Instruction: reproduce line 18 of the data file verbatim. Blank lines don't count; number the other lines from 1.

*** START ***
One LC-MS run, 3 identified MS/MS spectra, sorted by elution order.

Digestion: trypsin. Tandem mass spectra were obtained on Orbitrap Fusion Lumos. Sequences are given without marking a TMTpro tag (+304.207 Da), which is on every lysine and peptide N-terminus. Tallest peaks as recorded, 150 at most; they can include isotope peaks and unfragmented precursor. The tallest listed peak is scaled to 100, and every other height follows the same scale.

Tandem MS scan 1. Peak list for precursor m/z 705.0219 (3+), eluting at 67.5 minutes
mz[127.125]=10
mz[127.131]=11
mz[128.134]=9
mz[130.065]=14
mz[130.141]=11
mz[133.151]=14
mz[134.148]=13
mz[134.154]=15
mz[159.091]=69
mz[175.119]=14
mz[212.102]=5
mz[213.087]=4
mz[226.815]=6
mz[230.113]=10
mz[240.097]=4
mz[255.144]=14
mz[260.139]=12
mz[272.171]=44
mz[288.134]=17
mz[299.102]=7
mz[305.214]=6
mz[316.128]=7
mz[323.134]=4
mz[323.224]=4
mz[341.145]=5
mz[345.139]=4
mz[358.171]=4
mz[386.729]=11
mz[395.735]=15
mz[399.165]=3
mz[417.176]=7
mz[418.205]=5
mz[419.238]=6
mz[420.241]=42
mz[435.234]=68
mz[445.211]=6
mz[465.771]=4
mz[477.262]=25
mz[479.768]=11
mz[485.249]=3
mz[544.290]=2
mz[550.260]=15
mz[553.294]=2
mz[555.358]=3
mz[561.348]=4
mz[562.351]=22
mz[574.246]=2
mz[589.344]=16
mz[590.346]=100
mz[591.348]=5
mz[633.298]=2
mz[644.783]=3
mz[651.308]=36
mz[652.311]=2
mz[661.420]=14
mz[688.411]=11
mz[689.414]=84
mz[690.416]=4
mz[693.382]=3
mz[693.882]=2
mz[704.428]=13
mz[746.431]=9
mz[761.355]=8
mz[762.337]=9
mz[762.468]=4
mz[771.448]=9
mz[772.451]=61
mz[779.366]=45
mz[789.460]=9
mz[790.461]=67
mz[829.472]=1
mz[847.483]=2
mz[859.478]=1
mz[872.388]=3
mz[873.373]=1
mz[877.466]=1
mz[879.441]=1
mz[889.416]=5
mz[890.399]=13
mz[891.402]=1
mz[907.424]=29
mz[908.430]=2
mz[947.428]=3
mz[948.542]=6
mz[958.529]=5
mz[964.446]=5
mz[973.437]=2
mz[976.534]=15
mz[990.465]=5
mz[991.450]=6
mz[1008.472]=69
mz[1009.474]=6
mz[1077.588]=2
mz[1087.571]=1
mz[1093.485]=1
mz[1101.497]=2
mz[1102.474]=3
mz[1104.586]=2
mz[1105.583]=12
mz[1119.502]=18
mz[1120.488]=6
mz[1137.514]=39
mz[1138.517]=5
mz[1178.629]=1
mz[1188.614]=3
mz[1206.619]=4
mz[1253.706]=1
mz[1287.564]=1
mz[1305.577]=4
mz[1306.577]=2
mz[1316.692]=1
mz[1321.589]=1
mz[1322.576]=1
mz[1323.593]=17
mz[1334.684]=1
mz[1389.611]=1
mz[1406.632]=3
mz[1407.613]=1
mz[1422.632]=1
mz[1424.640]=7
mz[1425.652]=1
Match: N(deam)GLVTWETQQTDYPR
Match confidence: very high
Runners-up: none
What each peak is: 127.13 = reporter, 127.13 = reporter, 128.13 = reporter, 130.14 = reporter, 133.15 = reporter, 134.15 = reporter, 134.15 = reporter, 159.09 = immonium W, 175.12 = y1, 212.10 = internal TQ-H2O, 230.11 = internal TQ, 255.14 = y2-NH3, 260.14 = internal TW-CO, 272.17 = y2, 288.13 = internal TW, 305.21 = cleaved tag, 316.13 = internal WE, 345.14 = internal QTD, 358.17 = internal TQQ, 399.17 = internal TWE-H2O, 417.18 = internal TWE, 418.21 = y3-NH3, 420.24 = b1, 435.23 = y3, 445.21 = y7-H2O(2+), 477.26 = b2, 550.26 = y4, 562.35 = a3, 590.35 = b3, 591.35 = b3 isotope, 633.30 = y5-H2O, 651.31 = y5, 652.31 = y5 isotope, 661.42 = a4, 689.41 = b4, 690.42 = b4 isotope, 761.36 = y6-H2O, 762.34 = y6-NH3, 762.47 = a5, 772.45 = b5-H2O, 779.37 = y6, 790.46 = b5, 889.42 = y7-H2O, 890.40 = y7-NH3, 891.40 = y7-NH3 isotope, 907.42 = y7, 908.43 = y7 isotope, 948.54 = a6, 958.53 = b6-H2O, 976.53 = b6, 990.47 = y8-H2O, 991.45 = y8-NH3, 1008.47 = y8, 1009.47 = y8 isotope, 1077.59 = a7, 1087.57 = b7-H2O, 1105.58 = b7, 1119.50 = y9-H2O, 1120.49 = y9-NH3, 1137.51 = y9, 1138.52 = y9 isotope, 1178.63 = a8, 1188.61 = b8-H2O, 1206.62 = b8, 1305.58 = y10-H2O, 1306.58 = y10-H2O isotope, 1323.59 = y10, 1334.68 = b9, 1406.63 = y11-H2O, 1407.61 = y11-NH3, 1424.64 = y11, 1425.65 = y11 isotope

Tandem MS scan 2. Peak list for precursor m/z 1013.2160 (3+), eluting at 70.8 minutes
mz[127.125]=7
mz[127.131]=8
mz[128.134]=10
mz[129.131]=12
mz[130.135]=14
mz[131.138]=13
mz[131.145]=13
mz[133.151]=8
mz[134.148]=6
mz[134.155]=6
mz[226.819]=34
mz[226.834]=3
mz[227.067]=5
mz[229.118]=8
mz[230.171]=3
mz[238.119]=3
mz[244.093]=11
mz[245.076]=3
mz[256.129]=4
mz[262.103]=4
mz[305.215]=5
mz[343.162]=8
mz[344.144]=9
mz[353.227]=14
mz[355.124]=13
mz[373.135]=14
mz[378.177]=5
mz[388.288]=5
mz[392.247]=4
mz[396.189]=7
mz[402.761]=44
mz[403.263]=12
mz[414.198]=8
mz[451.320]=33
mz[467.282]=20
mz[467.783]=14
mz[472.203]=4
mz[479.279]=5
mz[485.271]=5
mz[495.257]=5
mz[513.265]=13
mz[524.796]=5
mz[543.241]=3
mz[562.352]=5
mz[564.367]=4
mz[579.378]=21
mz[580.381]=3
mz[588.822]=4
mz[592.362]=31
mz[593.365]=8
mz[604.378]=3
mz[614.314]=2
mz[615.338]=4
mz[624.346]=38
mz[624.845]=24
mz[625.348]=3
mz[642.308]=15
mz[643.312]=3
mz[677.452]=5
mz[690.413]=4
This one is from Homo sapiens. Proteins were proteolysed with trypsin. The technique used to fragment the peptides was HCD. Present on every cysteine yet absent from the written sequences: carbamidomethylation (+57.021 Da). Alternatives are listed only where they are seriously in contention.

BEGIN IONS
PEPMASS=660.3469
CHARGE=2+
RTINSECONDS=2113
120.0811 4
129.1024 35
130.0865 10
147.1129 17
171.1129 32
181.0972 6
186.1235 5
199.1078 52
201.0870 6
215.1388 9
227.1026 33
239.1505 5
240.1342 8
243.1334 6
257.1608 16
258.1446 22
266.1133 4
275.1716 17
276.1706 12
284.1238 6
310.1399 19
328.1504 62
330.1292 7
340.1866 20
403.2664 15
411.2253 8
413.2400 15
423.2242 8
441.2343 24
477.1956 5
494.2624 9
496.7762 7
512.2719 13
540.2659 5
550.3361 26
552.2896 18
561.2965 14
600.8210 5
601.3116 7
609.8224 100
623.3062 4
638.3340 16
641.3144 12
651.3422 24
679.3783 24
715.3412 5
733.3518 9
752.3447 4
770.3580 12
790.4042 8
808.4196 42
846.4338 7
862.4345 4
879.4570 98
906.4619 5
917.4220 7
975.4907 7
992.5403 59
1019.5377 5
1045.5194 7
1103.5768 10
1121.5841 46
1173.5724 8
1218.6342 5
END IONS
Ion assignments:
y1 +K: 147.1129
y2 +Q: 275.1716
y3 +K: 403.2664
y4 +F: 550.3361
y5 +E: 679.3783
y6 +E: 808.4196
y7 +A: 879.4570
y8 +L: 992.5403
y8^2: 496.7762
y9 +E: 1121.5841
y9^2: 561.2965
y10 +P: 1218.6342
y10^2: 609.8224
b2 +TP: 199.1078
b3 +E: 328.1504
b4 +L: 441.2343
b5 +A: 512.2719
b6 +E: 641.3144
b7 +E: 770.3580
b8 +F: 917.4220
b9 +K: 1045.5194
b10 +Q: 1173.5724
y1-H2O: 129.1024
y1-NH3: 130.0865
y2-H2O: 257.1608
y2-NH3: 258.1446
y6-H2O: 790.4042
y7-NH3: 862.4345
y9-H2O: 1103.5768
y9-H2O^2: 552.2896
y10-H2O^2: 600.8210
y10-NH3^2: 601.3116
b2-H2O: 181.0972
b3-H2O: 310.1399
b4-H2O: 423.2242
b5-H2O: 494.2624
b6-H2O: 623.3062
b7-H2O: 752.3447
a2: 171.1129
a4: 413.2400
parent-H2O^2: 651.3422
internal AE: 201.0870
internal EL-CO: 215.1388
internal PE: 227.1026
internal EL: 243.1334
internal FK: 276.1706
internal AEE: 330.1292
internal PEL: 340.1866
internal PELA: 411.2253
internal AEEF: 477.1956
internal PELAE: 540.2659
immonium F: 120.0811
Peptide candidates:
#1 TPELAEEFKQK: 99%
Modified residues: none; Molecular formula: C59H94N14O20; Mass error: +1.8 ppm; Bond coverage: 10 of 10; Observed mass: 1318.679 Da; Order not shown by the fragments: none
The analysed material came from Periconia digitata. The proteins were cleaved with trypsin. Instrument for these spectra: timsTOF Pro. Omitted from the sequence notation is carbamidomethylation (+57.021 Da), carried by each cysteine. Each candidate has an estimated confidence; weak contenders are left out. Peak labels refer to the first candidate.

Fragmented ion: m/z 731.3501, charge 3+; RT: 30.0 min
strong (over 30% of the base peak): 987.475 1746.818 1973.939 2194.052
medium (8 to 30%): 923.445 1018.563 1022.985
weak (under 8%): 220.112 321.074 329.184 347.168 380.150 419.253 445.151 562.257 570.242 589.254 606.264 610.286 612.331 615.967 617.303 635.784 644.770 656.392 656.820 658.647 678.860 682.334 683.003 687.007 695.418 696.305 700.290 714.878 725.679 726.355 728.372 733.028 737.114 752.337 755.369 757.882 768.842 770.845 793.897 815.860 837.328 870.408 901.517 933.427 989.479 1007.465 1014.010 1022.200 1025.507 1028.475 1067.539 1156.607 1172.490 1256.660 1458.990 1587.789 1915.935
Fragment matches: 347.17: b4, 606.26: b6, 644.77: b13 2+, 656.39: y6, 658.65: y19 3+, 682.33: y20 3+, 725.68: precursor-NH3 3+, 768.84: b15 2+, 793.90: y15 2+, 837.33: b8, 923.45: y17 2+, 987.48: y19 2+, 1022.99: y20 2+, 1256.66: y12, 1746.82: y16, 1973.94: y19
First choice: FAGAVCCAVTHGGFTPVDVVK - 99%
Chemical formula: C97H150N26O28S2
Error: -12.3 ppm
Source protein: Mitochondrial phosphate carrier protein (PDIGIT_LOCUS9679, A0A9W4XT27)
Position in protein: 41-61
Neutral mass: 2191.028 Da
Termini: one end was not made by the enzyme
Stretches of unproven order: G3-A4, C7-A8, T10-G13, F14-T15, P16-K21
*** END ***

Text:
mz[240.097]=4